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Etienne Rainville: Want to maximize Canada’s future energy economy? Embracing contracts for difference will be key


Last month’s federal budget announced the government’s plan to pursue something called “contracts for difference” as part of its effort to catalyse private investment in emissions-reducing technologies. It’s a big idea with the potential to be misunderstood. The upsides for Canada’s environment and economy are significant, however, so it’s important that policymakers and the Canadian public have the basic facts. 

Let’s start with a short primer on Canada’s model of carbon pricing. Between the federal and provincial governments, Canada has a carbon price on consumers and industry. The current price is $65 per tonne and it’s set to rise to $170 by 2030. The gradual increase is designed to protect Canadian competitiveness and minimize the burden on businesses and households. 

Yet one consequence is that the incentive for businesses to invest in emissions-reducing (and in turn cost-reducing) technologies is somewhat blunted. Certain investments may not make sense at $65 per tonne but could be worthwhile if the price ultimately reaches $170 per tonne. The big uncertainty facing firms and investors—and holding back investment—is the risk that a future government might change or even cancel that carbon pricing schedule. This could leave companies holding the bag on major investments that suddenly become uneconomical. 

We’ve been hearing about the problem for a while: firms broadly agree that Canada’s approach to reducing industrial greenhouse gas emissions makes sense—but that hasn’t been enough to get them to make multi-billion dollar investments in decarbonization. Management is reluctant to sign off, and banks won’t commit financing. It’s just too much risk to assume. 

Herein lies the case for contracts for difference. 

Think of contracts for difference a bit like crop insurance. Just as provincial governments protect farmers against crop failure, we also need an insurance product for industrial players in Canada’s low-carbon economy undertaking projects like carbon capture and hydrogen production. This is a good deal for the country because it backstops the jobs and growth that low-carbon investment is going to generate in the years ahead.

In the U.K., the government of Conservative Prime Minister David Cameron introduced contracts for difference in 2015 to help drive the growth of renewable energy. The U.K. program signs deals with renewable producers that guarantee a set price for their power. If the market price of electricity falls below the guarantee, the operators get a top-up. If the price goes higher, they pay the difference back into the program. 

Inspired by the success of the U.K. model, we talked to large industrial emitters, trade associations, investment bankers, and industry experts. Everybody we spoke to agreed that if contracts for difference were done right, they could go a long way to relieving the paralyzing policy uncertainty that’s hamstringing Canadian industrial decarbonization. 

The carbon contract for difference is a long-term contract between the federal government and low-carbon project proponents, tied to the average price of the carbon credits that trade on Canada’s industrial carbon-pricing markets, like Alberta’s TIER system. Firms pay fees on their carbon output over a certain threshold, but they’re also allocated credits to cover a share of their emissions. As they decarbonize, companies end up with unused credits that they can sell to other emitters.

Why tie to the price of carbon credits? Because companies are counting on the revenues from credit sales to make their projects economic. If the carbon-credit market fails—maybe because a glut of credits from new decarbonization projects overwhelms demand—then businesses could be in serious trouble.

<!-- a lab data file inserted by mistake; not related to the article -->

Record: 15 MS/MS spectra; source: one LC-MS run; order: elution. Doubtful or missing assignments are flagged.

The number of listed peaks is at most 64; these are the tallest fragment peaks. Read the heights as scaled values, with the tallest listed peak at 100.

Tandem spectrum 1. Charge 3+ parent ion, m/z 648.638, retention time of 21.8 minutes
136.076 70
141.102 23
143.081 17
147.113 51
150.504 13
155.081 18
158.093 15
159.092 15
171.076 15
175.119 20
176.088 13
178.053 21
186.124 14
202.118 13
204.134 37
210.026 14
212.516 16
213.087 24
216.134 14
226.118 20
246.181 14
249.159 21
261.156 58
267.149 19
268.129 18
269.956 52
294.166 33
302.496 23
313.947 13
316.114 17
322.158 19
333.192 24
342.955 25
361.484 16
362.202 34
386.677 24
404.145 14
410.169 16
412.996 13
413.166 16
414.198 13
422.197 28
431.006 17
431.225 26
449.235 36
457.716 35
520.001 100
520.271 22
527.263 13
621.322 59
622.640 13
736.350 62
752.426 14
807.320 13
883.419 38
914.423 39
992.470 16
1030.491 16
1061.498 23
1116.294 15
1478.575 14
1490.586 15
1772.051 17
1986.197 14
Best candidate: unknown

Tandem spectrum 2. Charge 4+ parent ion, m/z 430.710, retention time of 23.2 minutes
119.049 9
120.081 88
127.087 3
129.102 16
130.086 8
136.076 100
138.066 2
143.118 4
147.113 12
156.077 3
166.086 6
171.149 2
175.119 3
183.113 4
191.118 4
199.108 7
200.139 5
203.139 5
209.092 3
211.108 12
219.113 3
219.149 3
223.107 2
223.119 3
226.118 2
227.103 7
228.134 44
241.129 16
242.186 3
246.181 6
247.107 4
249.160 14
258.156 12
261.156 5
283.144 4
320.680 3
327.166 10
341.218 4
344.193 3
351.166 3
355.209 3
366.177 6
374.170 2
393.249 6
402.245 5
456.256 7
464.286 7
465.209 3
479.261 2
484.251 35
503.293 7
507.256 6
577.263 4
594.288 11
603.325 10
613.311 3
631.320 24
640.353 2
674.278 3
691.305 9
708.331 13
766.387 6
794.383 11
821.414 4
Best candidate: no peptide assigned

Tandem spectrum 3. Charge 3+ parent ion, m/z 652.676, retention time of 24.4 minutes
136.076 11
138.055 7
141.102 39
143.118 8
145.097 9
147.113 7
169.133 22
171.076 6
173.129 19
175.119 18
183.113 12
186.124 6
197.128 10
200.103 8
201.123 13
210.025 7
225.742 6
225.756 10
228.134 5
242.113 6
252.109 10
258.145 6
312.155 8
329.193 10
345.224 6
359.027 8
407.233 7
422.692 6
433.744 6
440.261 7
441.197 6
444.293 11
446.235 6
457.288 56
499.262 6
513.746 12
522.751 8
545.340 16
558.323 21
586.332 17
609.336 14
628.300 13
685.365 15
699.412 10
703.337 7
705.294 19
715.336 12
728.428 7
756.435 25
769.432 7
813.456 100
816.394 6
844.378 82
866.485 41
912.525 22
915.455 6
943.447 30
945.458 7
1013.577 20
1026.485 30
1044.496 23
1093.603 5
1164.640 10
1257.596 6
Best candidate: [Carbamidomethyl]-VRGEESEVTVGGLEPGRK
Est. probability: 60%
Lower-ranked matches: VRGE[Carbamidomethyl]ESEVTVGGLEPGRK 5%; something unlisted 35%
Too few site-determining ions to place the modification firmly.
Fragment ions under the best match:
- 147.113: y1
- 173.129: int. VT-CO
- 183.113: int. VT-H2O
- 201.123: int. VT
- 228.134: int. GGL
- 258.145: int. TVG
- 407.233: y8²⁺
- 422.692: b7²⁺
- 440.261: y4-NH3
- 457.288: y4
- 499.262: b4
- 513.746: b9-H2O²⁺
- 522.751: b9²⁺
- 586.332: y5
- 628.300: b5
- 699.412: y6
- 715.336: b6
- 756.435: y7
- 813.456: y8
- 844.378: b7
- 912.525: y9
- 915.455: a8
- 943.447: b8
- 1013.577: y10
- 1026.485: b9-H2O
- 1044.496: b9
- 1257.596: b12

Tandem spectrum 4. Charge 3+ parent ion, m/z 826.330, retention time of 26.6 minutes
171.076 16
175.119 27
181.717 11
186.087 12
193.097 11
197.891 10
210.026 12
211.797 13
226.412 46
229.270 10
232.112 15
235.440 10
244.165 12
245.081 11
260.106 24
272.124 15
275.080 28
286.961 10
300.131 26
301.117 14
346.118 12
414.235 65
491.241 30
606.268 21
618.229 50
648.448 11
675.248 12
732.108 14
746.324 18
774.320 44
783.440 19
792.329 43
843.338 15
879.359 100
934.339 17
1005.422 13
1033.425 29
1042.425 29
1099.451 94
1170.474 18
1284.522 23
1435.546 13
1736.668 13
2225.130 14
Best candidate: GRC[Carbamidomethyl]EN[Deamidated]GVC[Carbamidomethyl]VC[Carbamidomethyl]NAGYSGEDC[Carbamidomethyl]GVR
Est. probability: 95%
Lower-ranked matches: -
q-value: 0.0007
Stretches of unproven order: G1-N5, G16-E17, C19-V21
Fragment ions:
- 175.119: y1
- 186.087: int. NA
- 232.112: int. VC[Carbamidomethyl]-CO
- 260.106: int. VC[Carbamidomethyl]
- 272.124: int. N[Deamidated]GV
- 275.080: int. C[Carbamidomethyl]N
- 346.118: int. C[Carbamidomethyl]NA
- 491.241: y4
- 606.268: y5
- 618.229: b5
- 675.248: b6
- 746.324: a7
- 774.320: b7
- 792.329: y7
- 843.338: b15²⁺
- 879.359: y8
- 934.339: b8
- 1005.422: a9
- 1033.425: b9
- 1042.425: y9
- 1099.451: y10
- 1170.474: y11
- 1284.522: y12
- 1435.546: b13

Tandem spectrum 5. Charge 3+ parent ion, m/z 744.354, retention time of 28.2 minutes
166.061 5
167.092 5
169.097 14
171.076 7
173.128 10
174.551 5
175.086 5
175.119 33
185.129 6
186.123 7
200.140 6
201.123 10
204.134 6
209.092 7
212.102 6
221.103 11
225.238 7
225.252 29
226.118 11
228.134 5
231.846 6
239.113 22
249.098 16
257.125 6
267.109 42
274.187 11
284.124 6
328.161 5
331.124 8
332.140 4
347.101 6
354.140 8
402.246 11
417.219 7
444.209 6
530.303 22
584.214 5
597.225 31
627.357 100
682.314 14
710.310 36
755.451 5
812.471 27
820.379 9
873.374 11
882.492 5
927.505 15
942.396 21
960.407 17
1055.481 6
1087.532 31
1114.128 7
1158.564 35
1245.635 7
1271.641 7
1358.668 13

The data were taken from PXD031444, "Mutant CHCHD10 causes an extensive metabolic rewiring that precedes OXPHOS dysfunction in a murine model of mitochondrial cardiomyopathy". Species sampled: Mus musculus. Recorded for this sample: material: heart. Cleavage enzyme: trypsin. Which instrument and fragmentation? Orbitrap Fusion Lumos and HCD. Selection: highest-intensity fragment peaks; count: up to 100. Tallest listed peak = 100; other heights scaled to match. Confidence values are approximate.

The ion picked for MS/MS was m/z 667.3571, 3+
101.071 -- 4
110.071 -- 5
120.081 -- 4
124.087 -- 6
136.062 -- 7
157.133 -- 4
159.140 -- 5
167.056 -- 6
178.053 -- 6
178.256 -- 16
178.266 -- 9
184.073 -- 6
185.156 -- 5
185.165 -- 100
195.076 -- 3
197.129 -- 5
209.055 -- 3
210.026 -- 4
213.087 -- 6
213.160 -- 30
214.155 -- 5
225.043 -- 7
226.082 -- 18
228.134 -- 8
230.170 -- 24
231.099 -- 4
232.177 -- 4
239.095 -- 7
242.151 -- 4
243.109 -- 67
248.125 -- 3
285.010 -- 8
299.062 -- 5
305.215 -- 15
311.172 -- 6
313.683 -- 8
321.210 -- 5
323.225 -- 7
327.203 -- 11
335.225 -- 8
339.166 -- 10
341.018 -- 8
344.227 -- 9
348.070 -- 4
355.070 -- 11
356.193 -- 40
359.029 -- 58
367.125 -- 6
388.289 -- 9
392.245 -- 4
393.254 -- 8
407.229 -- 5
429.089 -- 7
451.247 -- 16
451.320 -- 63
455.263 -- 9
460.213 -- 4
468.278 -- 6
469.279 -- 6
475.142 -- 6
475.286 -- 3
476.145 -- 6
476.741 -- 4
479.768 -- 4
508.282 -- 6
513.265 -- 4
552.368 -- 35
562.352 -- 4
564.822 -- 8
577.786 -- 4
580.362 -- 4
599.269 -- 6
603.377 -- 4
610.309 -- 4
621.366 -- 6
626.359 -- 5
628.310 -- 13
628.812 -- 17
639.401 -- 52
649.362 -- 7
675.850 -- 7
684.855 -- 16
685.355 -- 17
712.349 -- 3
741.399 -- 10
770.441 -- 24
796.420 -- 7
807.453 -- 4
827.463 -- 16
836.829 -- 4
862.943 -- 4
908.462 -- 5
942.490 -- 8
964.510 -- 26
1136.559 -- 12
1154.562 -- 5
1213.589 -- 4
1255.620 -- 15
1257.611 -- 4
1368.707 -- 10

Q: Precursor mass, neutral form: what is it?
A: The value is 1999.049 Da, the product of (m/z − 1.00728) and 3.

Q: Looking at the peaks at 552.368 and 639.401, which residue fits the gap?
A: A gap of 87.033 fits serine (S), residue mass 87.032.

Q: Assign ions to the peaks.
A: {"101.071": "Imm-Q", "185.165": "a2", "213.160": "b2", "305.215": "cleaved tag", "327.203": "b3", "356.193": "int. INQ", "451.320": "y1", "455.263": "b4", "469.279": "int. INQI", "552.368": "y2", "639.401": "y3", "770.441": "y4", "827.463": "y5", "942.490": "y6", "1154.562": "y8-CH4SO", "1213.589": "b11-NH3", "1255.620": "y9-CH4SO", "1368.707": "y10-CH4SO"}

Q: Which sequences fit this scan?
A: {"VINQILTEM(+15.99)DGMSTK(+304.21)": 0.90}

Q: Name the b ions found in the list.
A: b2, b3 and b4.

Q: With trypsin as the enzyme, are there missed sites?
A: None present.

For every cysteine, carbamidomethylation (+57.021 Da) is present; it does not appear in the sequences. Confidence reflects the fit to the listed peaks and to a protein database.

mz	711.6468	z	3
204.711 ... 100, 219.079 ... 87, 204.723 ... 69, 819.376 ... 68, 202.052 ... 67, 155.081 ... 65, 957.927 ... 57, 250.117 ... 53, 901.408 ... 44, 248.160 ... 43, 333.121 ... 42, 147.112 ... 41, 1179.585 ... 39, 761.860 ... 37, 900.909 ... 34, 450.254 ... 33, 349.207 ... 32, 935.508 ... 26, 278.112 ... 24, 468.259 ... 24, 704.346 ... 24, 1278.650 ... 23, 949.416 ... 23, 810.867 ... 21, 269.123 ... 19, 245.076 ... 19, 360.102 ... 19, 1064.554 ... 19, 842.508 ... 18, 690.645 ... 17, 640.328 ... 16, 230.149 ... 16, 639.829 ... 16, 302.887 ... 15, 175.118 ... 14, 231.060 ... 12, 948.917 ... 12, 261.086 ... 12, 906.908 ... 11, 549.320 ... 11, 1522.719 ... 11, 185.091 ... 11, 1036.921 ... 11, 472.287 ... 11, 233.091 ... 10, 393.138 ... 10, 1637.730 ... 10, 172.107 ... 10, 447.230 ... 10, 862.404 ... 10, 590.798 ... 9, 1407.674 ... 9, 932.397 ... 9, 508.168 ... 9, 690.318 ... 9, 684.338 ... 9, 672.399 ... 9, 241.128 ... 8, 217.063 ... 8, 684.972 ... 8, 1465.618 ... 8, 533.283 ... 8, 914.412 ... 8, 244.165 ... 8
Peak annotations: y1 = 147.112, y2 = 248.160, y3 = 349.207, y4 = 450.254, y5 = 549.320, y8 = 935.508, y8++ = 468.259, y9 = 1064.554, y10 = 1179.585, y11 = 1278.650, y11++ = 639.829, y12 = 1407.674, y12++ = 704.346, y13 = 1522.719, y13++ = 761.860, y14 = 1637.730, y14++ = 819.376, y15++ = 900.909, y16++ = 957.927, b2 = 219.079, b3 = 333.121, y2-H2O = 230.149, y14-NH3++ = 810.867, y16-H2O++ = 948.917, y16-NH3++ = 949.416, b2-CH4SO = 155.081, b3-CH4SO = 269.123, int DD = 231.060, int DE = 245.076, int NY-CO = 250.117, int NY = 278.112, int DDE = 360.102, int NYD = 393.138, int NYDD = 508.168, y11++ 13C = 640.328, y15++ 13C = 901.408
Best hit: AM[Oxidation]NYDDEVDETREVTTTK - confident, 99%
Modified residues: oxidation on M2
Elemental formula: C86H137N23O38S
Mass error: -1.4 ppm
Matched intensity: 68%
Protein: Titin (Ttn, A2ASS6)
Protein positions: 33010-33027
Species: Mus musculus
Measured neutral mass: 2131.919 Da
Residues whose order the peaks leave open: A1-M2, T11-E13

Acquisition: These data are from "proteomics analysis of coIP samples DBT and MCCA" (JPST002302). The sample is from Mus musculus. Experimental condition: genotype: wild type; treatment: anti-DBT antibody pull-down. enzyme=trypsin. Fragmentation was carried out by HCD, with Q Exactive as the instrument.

The carbon contract for difference is like an insurance policy on the value of carbon credits. Designed correctly, it shouldn’t cost the taxpayer anything, because if federal and provincial governments administer carbon-pricing systems according to the rules they’ve laid out, then the contracts will stay on the shelf. Put another way, it’s a promise to business that the government won’t change the rules of the game after companies invest, and this cuts both ways. 

It’s a market-based approach to decarbonization that should resonate with conservatives. Former Conservative Party interim leader Rona Ambrose recently stressed that “carbon contracts for difference are really important to the energy sector.” 

Now, it’s important to emphasize here that contracts for difference have no bearing on the consumer-facing component of Canada’s carbon pricing regime. They only apply to Canada’s industrial carbon pricing system. Although the former is the subject of ongoing political debate, the latter is not. Governments across the political spectrum have come to adopt carbon pricing for industry. In fact, some 80 percent of Canada’s industrial emissions are subject to systems designed by conservative provincial governments in Alberta, Ontario, and Saskatchewan. 

In this sense, the contracts for difference model sets aside the part of carbon pricing that’s the subject of political debate and aims to support the part of the system that finds consensus across the political spectrum, between the federal government and provinces, and among businesses. 

But don’t take our word for it. The folks who have to do the actual decarbonizing—Canada’s industrial emitters—have also thrown their support behind this solution. The Business Council of Alberta summed up the consensus in their reaction to Budget 2023: “contracts for difference are a critical remaining component to catalyze major decarbonization projects.”

And for good reason. We think contracts for difference are an idea whose time has come because as a country we’ve run out of time. The United States has thrown down an estimated $1.2 trillion dollars worth of low-carbon investment, and the EU is set to follow. We’re already feeling the impact: just last month Parkland Fuels cancelled plans for a $600 million biodiesel plant in B.C., citing competitive pressures from U.S. subsidies. That means the loss of thousands of jobs.